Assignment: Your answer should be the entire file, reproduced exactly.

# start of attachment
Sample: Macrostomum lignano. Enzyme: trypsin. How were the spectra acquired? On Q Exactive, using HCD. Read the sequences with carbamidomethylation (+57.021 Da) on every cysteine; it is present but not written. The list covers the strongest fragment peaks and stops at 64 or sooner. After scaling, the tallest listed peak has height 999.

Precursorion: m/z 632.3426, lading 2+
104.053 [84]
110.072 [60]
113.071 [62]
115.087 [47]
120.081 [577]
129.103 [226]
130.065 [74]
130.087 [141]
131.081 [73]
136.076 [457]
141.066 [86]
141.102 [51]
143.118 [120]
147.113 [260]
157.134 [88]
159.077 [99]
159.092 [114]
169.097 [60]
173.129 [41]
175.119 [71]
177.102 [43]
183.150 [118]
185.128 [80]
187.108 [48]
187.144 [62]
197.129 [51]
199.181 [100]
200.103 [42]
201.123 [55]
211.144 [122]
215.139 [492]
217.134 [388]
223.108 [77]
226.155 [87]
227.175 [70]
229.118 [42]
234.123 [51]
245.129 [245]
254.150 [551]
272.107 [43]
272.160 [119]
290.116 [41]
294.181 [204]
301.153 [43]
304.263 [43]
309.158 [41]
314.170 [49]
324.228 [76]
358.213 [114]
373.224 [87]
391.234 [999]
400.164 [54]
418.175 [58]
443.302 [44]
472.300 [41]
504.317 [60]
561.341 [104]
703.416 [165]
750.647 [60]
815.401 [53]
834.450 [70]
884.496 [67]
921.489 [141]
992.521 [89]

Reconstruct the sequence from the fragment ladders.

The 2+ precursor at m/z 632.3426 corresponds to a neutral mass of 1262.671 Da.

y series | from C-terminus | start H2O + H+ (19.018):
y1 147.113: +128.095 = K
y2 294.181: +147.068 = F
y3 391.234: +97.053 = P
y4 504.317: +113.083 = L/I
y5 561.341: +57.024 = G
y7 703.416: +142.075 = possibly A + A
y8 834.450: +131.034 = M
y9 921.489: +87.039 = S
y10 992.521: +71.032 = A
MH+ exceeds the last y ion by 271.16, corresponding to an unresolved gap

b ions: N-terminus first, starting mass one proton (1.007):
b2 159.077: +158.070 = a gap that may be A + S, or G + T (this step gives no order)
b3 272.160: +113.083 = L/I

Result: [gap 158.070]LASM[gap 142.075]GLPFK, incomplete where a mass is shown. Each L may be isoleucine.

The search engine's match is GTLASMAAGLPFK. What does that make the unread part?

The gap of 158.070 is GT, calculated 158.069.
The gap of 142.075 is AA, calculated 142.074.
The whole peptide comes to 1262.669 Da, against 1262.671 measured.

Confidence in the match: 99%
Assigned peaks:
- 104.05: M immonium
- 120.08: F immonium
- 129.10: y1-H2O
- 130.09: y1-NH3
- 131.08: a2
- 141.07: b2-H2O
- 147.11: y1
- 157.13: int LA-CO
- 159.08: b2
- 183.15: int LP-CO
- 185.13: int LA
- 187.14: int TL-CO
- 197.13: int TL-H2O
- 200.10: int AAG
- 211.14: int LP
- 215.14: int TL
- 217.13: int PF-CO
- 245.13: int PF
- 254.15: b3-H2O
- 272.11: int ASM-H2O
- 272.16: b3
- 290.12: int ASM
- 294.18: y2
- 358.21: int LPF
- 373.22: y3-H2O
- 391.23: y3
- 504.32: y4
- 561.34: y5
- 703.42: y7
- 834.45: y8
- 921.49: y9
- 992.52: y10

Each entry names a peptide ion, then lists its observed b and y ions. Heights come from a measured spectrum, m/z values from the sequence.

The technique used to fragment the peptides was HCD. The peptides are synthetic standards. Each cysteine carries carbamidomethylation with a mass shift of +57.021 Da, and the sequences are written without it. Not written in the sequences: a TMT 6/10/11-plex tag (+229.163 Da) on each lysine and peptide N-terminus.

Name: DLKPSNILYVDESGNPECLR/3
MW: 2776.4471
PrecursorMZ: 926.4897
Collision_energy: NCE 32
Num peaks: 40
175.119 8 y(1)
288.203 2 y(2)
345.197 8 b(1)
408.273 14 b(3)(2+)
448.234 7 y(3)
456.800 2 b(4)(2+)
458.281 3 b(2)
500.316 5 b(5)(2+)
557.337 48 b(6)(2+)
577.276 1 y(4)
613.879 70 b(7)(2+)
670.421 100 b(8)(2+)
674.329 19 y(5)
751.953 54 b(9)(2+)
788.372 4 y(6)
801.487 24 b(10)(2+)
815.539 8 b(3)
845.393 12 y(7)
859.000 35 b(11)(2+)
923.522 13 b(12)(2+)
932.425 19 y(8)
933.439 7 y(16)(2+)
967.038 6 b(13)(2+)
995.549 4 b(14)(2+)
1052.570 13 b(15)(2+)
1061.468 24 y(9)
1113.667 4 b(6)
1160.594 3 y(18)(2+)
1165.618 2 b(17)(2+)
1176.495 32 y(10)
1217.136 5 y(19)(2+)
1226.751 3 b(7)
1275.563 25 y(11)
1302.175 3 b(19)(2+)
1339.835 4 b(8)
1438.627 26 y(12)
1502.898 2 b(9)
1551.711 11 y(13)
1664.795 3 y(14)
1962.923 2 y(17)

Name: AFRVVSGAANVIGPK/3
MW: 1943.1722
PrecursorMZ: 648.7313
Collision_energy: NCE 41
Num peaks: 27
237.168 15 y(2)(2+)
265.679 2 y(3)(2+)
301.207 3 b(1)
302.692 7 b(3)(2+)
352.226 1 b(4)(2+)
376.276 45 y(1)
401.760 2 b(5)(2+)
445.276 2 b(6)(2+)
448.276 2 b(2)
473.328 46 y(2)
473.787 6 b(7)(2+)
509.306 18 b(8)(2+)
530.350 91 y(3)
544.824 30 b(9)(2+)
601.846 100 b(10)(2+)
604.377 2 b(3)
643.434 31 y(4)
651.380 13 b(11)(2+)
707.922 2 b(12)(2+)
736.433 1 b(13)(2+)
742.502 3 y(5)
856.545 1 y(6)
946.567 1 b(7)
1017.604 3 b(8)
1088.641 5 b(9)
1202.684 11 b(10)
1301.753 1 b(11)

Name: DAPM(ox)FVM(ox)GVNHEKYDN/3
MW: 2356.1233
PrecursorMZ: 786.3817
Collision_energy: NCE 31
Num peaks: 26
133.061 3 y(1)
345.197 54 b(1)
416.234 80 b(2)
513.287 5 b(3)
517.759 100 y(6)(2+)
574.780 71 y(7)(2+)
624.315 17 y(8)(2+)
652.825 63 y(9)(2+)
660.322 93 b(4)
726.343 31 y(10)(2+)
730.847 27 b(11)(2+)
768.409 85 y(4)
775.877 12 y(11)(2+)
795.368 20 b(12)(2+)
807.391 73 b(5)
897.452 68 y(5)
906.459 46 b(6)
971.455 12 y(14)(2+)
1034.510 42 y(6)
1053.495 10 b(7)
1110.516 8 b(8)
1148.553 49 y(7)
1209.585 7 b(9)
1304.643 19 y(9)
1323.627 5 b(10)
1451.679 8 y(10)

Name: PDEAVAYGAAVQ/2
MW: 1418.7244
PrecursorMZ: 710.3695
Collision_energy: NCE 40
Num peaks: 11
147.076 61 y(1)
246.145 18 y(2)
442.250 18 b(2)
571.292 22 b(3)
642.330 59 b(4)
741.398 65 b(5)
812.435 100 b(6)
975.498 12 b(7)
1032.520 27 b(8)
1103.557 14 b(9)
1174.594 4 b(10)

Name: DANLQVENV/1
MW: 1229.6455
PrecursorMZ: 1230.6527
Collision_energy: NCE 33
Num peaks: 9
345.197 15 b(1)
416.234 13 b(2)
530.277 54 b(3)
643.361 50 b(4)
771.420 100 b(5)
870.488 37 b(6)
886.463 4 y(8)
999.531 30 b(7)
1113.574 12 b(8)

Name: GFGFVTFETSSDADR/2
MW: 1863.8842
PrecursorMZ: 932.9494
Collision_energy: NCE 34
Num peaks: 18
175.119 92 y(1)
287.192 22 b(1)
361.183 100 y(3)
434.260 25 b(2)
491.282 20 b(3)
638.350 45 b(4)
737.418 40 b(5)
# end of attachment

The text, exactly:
Sample: Macrostomum lignano. Enzyme: trypsin. How were the spectra acquired? On Q Exactive, using HCD. Read the sequences with carbamidomethylation (+57.021 Da) on every cysteine; it is present but not written. The list covers the strongest fragment peaks and stops at 64 or sooner. After scaling, the tallest listed peak has height 999.

Precursorion: m/z 632.3426, lading 2+
104.053 [84]
110.072 [60]
113.071 [62]
115.087 [47]
120.081 [577]
129.103 [226]
130.065 [74]
130.087 [141]
131.081 [73]
136.076 [457]
141.066 [86]
141.102 [51]
143.118 [120]
147.113 [260]
157.134 [88]
159.077 [99]
159.092 [114]
169.097 [60]
173.129 [41]
175.119 [71]
177.102 [43]
183.150 [118]
185.128 [80]
187.108 [48]
187.144 [62]
197.129 [51]
199.181 [100]
200.103 [42]
201.123 [55]
211.144 [122]
215.139 [492]
217.134 [388]
223.108 [77]
226.155 [87]
227.175 [70]
229.118 [42]
234.123 [51]
245.129 [245]
254.150 [551]
272.107 [43]
272.160 [119]
290.116 [41]
294.181 [204]
301.153 [43]
304.263 [43]
309.158 [41]
314.170 [49]
324.228 [76]
358.213 [114]
373.224 [87]
391.234 [999]
400.164 [54]
418.175 [58]
443.302 [44]
472.300 [41]
504.317 [60]
561.341 [104]
703.416 [165]
750.647 [60]
815.401 [53]
834.450 [70]
884.496 [67]
921.489 [141]
992.521 [89]

Reconstruct the sequence from the fragment ladders.

The 2+ precursor at m/z 632.3426 corresponds to a neutral mass of 1262.671 Da.

y series | from C-terminus | start H2O + H+ (19.018):
y1 147.113: +128.095 = K
y2 294.181: +147.068 = F
y3 391.234: +97.053 = P
y4 504.317: +113.083 = L/I
y5 561.341: +57.024 = G
y7 703.416: +142.075 = possibly A + A
y8 834.450: +131.034 = M
y9 921.489: +87.039 = S
y10 992.521: +71.032 = A
MH+ exceeds the last y ion by 271.16, corresponding to an unresolved gap

b ions: N-terminus first, starting mass one proton (1.007):
b2 159.077: +158.070 = a gap that may be A + S, or G + T (this step gives no order)
b3 272.160: +113.083 = L/I

Result: [gap 158.070]LASM[gap 142.075]GLPFK, incomplete where a mass is shown. Each L may be isoleucine.

The search engine's match is GTLASMAAGLPFK. What does that make the unread part?

The gap of 158.070 is GT, calculated 158.069.
The gap of 142.075 is AA, calculated 142.074.
The whole peptide comes to 1262.669 Da, against 1262.671 measured.

Confidence in the match: 99%
Assigned peaks:
- 104.05: M immonium
- 120.08: F immonium
- 129.10: y1-H2O
- 130.09: y1-NH3
- 131.08: a2
- 141.07: b2-H2O
- 147.11: y1
- 157.13: int LA-CO
- 159.08: b2
- 183.15: int LP-CO
- 185.13: int LA
- 187.14: int TL-CO
- 197.13: int TL-H2O
- 200.10: int AAG
- 211.14: int LP
- 215.14: int TL
- 217.13: int PF-CO
- 245.13: int PF
- 254.15: b3-H2O
- 272.11: int ASM-H2O
- 272.16: b3
- 290.12: int ASM
- 294.18: y2
- 358.21: int LPF
- 373.22: y3-H2O
- 391.23: y3
- 504.32: y4
- 561.34: y5
- 703.42: y7
- 834.45: y8
- 921.49: y9
- 992.52: y10

Each entry names a peptide ion, then lists its observed b and y ions. Heights come from a measured spectrum, m/z values from the sequence.

The technique used to fragment the peptides was HCD. The peptides are synthetic standards. Each cysteine carries carbamidomethylation with a mass shift of +57.021 Da, and the sequences are written without it. Not written in the sequences: a TMT 6/10/11-plex tag (+229.163 Da) on each lysine and peptide N-terminus.

Name: DLKPSNILYVDESGNPECLR/3
MW: 2776.4471
PrecursorMZ: 926.4897
Collision_energy: NCE 32
Num peaks: 40
175.119 8 y(1)
288.203 2 y(2)
345.197 8 b(1)
408.273 14 b(3)(2+)
448.234 7 y(3)
456.800 2 b(4)(2+)
458.281 3 b(2)
500.316 5 b(5)(2+)
557.337 48 b(6)(2+)
577.276 1 y(4)
613.879 70 b(7)(2+)
670.421 100 b(8)(2+)
674.329 19 y(5)
751.953 54 b(9)(2+)
788.372 4 y(6)
801.487 24 b(10)(2+)
815.539 8 b(3)
845.393 12 y(7)
859.000 35 b(11)(2+)
923.522 13 b(12)(2+)
932.425 19 y(8)
933.439 7 y(16)(2+)
967.038 6 b(13)(2+)
995.549 4 b(14)(2+)
1052.570 13 b(15)(2+)
1061.468 24 y(9)
1113.667 4 b(6)
1160.594 3 y(18)(2+)
1165.618 2 b(17)(2+)
1176.495 32 y(10)
1217.136 5 y(19)(2+)
1226.751 3 b(7)
1275.563 25 y(11)
1302.175 3 b(19)(2+)
1339.835 4 b(8)
1438.627 26 y(12)
1502.898 2 b(9)
1551.711 11 y(13)
1664.795 3 y(14)
1962.923 2 y(17)

Name: AFRVVSGAANVIGPK/3
MW: 1943.1722
PrecursorMZ: 648.7313
Collision_energy: NCE 41
Num peaks: 27
237.168 15 y(2)(2+)
265.679 2 y(3)(2+)
301.207 3 b(1)
302.692 7 b(3)(2+)
352.226 1 b(4)(2+)
376.276 45 y(1)
401.760 2 b(5)(2+)
445.276 2 b(6)(2+)
448.276 2 b(2)
473.328 46 y(2)
473.787 6 b(7)(2+)
509.306 18 b(8)(2+)
530.350 91 y(3)
544.824 30 b(9)(2+)
601.846 100 b(10)(2+)
604.377 2 b(3)
643.434 31 y(4)
651.380 13 b(11)(2+)
707.922 2 b(12)(2+)
736.433 1 b(13)(2+)
742.502 3 y(5)
856.545 1 y(6)
946.567 1 b(7)
1017.604 3 b(8)
1088.641 5 b(9)
1202.684 11 b(10)
1301.753 1 b(11)

Name: DAPM(ox)FVM(ox)GVNHEKYDN/3
MW: 2356.1233
PrecursorMZ: 786.3817
Collision_energy: NCE 31
Num peaks: 26
133.061 3 y(1)
345.197 54 b(1)
416.234 80 b(2)
513.287 5 b(3)
517.759 100 y(6)(2+)
574.780 71 y(7)(2+)
624.315 17 y(8)(2+)
652.825 63 y(9)(2+)
660.322 93 b(4)
726.343 31 y(10)(2+)
730.847 27 b(11)(2+)
768.409 85 y(4)
775.877 12 y(11)(2+)
795.368 20 b(12)(2+)
807.391 73 b(5)
897.452 68 y(5)
906.459 46 b(6)
971.455 12 y(14)(2+)
1034.510 42 y(6)
1053.495 10 b(7)
1110.516 8 b(8)
1148.553 49 y(7)
1209.585 7 b(9)
1304.643 19 y(9)
1323.627 5 b(10)
1451.679 8 y(10)

Name: PDEAVAYGAAVQ/2
MW: 1418.7244
PrecursorMZ: 710.3695
Collision_energy: NCE 40
Num peaks: 11
147.076 61 y(1)
246.145 18 y(2)
442.250 18 b(2)
571.292 22 b(3)
642.330 59 b(4)
741.398 65 b(5)
812.435 100 b(6)
975.498 12 b(7)
1032.520 27 b(8)
1103.557 14 b(9)
1174.594 4 b(10)

Name: DANLQVENV/1
MW: 1229.6455
PrecursorMZ: 1230.6527
Collision_energy: NCE 33
Num peaks: 9
345.197 15 b(1)
416.234 13 b(2)
530.277 54 b(3)
643.361 50 b(4)
771.420 100 b(5)
870.488 37 b(6)
886.463 4 y(8)
999.531 30 b(7)
1113.574 12 b(8)

Name: GFGFVTFETSSDADR/2
MW: 1863.8842
PrecursorMZ: 932.9494
Collision_energy: NCE 34
Num peaks: 18
175.119 92 y(1)
287.192 22 b(1)
361.183 100 y(3)
434.260 25 b(2)
491.282 20 b(3)
638.350 45 b(4)
737.418 40 b(5)